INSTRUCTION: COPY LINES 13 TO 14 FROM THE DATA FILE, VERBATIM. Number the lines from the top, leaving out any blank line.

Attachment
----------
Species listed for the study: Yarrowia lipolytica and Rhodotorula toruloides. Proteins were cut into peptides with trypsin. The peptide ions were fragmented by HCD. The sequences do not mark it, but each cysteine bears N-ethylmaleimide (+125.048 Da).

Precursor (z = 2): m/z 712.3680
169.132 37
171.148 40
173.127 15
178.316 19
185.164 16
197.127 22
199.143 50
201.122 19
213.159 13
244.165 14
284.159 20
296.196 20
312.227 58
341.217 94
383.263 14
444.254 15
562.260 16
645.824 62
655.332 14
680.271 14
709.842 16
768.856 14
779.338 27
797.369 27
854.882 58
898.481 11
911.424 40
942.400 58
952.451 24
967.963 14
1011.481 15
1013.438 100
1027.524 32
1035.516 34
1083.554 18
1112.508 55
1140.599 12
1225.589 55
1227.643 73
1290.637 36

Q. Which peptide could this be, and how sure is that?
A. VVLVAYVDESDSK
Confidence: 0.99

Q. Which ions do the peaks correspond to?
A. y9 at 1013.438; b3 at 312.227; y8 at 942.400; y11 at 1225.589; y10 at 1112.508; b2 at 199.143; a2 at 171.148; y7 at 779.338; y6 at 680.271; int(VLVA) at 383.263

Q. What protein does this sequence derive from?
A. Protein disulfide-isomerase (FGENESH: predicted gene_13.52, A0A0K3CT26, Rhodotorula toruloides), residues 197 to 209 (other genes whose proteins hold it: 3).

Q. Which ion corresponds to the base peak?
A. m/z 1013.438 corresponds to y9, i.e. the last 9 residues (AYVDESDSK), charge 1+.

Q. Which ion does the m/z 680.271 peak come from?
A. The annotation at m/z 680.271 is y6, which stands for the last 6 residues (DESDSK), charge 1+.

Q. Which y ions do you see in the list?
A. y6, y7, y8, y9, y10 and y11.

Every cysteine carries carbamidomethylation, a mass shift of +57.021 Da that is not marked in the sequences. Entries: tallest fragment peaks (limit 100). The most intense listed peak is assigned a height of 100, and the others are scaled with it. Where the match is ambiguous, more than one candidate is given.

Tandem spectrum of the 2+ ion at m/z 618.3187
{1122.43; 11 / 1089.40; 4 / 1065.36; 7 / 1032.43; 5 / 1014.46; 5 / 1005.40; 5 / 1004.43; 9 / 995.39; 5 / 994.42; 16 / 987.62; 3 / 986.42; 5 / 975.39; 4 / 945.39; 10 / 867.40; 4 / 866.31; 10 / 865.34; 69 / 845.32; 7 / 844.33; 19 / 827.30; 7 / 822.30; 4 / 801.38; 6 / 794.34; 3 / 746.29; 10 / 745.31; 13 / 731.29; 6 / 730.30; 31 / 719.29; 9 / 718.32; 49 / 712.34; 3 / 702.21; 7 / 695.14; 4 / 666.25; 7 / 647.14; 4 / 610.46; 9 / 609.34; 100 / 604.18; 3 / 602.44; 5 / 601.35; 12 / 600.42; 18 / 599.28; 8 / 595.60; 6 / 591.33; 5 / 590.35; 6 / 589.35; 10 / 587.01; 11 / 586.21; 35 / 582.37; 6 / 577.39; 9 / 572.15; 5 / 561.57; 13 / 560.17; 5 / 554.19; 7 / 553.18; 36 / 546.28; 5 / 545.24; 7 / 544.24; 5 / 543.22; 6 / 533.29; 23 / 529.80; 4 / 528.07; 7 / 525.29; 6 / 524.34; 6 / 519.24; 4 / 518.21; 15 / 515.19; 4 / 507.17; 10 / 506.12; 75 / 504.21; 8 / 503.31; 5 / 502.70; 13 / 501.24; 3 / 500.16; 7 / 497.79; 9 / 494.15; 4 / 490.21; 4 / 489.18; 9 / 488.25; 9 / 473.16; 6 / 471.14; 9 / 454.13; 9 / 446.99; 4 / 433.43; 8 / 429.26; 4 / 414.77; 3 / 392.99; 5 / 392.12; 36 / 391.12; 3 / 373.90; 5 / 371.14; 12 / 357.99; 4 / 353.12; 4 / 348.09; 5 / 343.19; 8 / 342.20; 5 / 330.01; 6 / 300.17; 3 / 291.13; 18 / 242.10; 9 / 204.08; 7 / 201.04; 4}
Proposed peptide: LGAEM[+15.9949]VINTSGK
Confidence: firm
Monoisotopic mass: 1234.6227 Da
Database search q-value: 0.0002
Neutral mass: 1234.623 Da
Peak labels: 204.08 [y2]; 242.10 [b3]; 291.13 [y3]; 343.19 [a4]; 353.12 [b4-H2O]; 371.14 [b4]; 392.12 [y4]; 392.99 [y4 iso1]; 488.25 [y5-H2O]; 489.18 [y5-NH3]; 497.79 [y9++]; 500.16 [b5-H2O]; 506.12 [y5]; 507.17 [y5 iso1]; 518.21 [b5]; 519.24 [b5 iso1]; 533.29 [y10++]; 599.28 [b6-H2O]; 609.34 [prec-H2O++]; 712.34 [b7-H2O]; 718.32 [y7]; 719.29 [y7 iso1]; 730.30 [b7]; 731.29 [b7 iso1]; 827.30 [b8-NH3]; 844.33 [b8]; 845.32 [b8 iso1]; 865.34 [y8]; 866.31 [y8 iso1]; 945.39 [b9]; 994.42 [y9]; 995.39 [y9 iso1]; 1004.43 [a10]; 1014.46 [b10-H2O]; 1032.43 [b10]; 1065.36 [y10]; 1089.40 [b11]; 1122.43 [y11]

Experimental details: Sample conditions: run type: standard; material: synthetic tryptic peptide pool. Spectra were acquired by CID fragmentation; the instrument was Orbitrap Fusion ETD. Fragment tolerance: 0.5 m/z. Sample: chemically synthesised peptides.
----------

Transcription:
284.159 20
296.196 20